generally blame the Intelligence Department for elections fraud. Thus, the Jordanian system of government is a hybrid political system
combining a powerful King with an incapacitated legislature and a cabinet bearing the political and legal responsibility on the King’s behalf.
The 2016 Amendments: Formalizing the absolute monarchy
Fundamentally, the latest constitutional amendments have formalized the dominant powers of the King in practice. With no stated legislative
intent, the amendments also included provisions allowing dual nationals to run for parliamentarian elections, or to be appointed as senators
and ministers. Opposition to the amendment focuses on questions of loyalty of a dual national in a public office. Proponents argued that
depriving dual nationals from assuming public posts discriminates against them, and deprives the country of their talents. The question that
remains unanswered is why this part of the amendments was introduced at this time. Upcoming appointments to public posts might shed
more light on the underlying reasons. The amendments also extended the term of the Speaker of the Chamber from one year to two years.
The most important amendments relate to the mode of exercising royal executive powers. The constitution was revised to give the King the
sole power, without any countersignature by the prime minister or ministers concerned, to appoint the Crown Prince, the Regent, Senate
Speaker and members, Chairman and members of the Constitutional Court, the Chief Justice, the commander of the army, and the heads of
Intelligence and the Gendarmerie.
The stated legislative intent for the amendments was to consolidate the separation of powers, to enhance the independence of the
Constitutional Court and the judiciary, and to strengthen the neutrality of the Gendarmerie and prevent it from influencing, or to be influenced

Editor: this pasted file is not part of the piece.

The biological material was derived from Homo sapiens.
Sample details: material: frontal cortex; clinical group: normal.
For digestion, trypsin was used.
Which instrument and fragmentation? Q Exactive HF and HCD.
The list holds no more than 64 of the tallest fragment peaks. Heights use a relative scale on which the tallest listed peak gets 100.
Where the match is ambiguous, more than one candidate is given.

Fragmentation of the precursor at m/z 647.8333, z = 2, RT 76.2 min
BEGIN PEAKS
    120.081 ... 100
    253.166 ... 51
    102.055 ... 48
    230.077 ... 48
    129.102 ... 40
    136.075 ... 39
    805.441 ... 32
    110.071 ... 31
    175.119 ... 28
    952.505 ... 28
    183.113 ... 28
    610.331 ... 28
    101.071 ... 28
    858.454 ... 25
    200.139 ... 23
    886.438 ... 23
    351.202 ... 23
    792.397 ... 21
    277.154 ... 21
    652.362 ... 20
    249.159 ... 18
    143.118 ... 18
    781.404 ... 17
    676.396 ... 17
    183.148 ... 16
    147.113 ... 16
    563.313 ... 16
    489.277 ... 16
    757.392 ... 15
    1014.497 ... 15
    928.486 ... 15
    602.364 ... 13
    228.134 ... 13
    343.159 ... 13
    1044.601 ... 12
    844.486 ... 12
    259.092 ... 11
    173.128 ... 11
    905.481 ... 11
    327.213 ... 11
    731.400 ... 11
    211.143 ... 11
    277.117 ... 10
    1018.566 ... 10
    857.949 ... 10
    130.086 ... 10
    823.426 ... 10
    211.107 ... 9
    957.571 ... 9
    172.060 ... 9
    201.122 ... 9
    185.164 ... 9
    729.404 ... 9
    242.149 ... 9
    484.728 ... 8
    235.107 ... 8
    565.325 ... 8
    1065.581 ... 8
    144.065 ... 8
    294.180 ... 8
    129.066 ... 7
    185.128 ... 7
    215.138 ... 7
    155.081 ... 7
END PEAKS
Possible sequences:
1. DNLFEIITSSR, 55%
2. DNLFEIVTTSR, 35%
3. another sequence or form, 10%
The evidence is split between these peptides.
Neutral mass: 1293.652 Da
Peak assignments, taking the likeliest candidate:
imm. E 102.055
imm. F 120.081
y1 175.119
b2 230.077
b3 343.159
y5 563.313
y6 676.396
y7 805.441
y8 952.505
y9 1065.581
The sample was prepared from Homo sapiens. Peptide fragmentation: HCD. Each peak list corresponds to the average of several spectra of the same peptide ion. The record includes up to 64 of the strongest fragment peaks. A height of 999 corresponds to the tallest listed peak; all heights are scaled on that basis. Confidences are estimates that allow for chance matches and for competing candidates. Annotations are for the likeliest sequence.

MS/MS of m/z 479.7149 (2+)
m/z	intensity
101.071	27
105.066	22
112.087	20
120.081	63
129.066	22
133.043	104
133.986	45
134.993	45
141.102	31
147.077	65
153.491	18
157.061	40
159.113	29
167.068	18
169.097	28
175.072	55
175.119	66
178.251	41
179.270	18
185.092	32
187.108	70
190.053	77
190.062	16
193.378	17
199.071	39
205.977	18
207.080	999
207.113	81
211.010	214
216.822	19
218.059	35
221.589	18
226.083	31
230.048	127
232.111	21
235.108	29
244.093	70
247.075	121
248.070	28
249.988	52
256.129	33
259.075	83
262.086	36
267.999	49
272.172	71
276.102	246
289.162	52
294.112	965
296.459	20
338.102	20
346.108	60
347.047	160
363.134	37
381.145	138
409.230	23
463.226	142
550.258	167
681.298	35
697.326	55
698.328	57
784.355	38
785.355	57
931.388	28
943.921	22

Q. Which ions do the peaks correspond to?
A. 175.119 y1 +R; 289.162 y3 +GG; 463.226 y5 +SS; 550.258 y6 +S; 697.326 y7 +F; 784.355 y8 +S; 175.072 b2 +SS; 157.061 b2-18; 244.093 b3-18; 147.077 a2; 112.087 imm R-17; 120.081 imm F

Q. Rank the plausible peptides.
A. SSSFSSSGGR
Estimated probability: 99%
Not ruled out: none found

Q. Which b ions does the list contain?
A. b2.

by, politics. The official discourse added that the amendments are a step towards a parliamentary government where the political party with
the highest representation in parliament will select the prime minister. The idea is that the King is withdrawing important appointment powers
from parliament and the executive before he fully allows elected representatives to select the head of government.
Nevertheless, it is not clear how concentrating power in the hands of an unaccountable King could consolidate separation of powers or
judicial independence. It is also not clear how the independence of the security apparatus would be compromised if cabinet is involved in the
appointment of its chief. Reading the perfunctory language of the legislative intent together with the parliamentary government discourse
indicates that the cabinet had no say in drafting and introducing the amendments. To the contrary, it only indicates King Abdullah’s rejection
of the idea of submitting even part of his authority to a parliamentary government.
During the so-called Arab Spring, a popular movement emerged in Jordan in the spring of 2011. Among other demands, the protesters called
for a constitutional monarchy to limit the King’s powers, elected governments, security reform and the formation of a Constitutional Court. To